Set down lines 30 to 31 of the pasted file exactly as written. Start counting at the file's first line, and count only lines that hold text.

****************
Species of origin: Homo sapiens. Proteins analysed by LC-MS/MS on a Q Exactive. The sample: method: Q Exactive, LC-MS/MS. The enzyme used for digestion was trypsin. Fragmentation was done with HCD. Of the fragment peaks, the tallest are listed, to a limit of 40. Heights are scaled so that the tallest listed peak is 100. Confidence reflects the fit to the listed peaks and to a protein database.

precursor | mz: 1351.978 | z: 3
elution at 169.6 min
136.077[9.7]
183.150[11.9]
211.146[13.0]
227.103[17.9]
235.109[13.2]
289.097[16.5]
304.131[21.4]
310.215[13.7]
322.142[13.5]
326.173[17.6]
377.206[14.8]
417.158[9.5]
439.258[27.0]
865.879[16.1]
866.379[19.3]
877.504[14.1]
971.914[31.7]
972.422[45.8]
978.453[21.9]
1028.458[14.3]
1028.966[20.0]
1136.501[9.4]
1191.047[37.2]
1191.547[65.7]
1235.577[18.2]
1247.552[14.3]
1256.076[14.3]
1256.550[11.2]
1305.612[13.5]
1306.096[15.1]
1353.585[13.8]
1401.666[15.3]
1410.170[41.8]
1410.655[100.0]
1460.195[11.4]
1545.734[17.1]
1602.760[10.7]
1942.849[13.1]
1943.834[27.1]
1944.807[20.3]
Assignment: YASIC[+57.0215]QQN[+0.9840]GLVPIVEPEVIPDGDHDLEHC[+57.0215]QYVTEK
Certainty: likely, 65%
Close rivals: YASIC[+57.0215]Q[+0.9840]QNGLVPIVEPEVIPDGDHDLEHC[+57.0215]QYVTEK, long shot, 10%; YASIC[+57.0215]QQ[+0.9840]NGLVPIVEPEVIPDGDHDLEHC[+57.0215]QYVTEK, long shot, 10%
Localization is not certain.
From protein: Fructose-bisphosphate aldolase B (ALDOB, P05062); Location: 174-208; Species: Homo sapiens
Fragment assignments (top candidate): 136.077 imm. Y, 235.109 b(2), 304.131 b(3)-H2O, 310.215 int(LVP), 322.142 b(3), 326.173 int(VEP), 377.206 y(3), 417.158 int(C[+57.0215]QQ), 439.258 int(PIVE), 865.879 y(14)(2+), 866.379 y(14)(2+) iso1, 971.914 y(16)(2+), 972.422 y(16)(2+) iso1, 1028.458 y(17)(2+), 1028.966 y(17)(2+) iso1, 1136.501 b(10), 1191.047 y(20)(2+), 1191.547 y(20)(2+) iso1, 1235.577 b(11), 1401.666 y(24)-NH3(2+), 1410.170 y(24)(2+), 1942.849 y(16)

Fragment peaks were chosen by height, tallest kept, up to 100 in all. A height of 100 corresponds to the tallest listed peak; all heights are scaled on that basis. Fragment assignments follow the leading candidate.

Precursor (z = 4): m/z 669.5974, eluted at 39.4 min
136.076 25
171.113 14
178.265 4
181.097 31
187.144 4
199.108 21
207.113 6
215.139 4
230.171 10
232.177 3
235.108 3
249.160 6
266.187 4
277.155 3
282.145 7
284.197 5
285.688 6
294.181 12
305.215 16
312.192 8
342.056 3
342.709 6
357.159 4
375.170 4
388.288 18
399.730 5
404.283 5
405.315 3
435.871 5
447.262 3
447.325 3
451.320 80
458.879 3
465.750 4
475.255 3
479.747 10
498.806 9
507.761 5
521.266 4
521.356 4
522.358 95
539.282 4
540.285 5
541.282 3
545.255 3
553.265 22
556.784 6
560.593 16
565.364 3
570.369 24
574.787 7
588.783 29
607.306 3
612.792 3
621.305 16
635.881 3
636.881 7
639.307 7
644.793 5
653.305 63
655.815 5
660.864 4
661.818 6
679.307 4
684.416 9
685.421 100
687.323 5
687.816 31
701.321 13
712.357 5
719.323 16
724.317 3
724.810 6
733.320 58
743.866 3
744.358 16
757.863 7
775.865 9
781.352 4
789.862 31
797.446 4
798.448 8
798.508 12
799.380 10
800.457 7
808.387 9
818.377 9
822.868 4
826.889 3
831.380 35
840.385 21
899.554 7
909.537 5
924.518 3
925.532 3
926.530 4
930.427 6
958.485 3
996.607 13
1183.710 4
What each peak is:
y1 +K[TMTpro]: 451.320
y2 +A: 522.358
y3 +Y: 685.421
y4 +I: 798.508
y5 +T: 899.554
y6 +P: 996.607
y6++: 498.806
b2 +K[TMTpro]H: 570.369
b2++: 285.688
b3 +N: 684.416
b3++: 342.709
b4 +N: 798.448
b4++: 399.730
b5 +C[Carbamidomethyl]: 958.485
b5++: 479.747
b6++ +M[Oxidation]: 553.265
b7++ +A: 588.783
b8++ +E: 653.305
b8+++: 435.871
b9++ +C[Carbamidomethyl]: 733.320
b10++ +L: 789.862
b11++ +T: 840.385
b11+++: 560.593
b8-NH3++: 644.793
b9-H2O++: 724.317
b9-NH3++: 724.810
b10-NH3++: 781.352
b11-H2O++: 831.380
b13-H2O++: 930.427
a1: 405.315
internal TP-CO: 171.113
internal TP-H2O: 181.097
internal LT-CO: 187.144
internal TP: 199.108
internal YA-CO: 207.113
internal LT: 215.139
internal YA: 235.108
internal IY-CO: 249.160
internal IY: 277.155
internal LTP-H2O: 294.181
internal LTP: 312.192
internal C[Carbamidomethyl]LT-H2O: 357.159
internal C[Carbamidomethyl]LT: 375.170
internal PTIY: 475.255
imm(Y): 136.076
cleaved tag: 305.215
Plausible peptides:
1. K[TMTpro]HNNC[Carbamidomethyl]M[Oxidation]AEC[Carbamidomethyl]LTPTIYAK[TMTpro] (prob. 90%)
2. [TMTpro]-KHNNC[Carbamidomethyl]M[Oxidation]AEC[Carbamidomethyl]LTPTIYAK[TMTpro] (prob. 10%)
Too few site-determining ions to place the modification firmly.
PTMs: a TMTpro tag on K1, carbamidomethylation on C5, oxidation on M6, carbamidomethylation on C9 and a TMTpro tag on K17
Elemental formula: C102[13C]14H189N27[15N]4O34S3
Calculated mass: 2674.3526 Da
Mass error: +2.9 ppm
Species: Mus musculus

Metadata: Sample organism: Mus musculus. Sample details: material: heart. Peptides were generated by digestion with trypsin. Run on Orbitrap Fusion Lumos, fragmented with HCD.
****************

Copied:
1256.076[14.3]
1256.550[11.2]